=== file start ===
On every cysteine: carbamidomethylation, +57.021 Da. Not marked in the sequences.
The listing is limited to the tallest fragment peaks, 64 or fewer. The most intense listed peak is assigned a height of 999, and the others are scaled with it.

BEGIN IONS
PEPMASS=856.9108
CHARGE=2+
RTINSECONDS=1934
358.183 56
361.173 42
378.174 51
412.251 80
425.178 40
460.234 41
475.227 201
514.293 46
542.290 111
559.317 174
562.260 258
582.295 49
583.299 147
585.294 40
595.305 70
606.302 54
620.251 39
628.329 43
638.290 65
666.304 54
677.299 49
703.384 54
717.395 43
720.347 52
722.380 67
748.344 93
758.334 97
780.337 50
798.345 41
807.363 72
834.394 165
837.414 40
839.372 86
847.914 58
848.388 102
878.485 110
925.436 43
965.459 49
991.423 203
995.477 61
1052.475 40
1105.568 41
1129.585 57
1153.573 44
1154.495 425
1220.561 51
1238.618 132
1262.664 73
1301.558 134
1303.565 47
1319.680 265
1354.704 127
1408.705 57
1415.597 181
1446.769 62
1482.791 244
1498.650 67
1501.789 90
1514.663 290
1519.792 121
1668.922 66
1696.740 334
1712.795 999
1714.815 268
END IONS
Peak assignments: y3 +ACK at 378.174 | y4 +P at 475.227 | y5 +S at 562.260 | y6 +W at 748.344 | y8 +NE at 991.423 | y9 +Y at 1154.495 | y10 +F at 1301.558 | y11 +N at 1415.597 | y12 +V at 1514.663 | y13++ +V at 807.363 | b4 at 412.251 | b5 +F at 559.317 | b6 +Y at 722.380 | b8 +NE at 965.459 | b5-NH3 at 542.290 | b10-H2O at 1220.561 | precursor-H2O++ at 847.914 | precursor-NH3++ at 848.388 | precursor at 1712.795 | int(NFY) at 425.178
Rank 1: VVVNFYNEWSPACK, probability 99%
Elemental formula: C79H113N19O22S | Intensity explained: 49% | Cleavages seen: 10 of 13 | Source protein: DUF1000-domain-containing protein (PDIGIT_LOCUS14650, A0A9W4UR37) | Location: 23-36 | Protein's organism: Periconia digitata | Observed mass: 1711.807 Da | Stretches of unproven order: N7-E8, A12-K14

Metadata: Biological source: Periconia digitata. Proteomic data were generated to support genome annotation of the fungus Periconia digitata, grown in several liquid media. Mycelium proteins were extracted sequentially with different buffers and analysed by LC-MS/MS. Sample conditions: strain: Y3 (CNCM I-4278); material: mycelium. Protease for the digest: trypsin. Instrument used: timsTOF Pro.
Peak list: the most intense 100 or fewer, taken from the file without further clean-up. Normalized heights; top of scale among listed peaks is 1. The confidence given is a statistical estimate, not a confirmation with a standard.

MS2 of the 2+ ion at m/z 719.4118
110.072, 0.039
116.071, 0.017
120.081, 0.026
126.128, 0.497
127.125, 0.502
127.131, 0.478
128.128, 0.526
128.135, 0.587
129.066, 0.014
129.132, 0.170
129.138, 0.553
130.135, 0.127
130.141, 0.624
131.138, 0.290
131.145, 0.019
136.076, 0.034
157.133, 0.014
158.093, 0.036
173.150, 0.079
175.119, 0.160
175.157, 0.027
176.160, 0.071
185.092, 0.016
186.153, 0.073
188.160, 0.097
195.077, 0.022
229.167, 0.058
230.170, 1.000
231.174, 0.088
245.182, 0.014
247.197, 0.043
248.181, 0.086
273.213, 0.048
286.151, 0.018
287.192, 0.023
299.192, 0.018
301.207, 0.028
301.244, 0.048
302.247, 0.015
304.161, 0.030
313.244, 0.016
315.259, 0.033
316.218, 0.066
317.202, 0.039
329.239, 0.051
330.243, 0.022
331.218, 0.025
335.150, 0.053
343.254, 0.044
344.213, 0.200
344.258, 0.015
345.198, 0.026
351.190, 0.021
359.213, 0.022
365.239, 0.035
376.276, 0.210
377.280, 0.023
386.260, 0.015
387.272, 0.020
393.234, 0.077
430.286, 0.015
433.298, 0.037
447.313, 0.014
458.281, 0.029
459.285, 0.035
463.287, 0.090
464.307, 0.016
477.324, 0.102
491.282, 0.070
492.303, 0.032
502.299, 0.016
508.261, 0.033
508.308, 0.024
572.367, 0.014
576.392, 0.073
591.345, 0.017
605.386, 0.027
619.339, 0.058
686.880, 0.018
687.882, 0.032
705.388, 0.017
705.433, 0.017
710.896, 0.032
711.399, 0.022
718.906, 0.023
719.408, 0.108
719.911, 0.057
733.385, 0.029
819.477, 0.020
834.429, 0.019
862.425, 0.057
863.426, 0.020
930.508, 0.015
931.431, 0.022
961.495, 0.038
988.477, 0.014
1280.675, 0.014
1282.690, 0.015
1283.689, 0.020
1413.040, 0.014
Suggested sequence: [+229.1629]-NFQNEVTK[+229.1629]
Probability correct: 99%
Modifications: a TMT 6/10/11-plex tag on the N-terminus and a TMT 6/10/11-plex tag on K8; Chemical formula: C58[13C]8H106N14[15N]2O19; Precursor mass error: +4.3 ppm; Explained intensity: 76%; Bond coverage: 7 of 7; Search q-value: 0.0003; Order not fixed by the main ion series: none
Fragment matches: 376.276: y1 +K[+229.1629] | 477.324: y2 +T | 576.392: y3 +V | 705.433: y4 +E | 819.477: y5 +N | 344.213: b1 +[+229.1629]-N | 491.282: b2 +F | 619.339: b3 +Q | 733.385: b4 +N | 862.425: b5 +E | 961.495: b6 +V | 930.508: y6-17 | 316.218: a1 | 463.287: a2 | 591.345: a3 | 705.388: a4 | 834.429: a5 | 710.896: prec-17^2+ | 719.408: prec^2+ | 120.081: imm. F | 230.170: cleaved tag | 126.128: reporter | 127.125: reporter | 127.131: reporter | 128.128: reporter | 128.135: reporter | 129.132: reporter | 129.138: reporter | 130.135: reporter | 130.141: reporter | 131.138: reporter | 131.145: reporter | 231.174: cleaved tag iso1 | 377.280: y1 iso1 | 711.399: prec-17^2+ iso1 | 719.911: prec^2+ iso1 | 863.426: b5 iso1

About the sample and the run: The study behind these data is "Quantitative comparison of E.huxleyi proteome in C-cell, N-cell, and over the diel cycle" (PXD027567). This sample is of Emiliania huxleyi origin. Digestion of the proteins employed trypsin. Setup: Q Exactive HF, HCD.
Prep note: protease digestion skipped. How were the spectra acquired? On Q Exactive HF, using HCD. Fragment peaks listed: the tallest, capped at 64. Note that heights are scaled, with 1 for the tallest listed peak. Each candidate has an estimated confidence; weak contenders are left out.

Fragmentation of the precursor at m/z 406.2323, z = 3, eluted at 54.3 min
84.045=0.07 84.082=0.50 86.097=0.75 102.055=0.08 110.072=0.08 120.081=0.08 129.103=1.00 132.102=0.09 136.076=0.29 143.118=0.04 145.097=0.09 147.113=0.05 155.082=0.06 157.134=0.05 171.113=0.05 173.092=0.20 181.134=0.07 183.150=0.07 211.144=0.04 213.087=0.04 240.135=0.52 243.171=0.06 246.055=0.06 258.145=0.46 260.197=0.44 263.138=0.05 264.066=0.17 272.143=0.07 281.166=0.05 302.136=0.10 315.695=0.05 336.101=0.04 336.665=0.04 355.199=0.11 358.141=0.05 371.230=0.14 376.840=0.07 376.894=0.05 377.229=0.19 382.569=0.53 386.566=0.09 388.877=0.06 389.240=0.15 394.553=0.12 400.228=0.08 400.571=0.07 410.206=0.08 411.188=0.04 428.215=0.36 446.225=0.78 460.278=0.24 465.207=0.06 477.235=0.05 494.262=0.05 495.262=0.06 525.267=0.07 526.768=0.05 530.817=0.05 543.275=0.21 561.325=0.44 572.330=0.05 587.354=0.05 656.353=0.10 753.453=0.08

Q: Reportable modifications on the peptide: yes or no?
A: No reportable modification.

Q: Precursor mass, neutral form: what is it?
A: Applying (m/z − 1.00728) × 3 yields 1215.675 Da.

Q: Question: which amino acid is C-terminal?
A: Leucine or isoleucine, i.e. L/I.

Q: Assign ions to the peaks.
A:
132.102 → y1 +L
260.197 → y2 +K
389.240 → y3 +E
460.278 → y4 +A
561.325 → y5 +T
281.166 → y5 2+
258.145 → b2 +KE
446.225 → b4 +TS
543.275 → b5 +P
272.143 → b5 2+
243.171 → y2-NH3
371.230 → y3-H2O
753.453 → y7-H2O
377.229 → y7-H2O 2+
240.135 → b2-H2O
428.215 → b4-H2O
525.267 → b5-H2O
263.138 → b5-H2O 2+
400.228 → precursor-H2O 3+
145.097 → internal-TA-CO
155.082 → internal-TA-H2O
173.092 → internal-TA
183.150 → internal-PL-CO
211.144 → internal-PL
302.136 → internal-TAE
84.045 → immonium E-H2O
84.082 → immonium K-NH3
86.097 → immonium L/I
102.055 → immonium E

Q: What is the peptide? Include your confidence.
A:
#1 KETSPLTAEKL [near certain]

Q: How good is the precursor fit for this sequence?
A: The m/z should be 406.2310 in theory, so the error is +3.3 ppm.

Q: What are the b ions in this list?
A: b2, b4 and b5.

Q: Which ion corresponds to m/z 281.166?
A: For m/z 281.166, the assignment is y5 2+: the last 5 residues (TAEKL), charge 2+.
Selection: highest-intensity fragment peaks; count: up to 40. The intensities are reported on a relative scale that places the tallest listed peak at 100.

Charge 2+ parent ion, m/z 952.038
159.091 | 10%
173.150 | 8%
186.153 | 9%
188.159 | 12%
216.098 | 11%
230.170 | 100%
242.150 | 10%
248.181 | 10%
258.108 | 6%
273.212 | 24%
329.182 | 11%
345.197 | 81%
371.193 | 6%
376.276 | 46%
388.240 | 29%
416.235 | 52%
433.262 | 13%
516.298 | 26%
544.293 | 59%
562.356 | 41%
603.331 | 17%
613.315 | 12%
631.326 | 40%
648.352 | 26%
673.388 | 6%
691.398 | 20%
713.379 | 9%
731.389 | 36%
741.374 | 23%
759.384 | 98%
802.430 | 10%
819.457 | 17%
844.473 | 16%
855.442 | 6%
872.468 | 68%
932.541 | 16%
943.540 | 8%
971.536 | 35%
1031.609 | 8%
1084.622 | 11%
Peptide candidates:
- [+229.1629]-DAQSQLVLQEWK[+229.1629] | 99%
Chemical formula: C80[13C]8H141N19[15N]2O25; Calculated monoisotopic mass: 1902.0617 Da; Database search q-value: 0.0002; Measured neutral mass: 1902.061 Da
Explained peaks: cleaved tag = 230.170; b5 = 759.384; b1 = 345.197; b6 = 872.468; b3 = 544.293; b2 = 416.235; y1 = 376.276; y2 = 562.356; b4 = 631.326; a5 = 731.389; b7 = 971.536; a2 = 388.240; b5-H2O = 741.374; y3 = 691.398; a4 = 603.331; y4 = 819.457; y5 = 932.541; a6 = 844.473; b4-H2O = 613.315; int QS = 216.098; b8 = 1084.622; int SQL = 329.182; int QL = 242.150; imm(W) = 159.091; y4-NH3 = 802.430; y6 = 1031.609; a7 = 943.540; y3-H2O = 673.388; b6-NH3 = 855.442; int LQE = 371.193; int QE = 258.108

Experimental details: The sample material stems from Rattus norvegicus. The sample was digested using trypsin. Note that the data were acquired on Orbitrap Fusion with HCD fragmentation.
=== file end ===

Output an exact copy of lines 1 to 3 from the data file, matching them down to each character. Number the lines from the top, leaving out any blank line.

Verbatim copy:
On every cysteine: carbamidomethylation, +57.021 Da. Not marked in the sequences.
The listing is limited to the tallest fragment peaks, 64 or fewer. The most intense listed peak is assigned a height of 999, and the others are scaled with it.

BEGIN IONS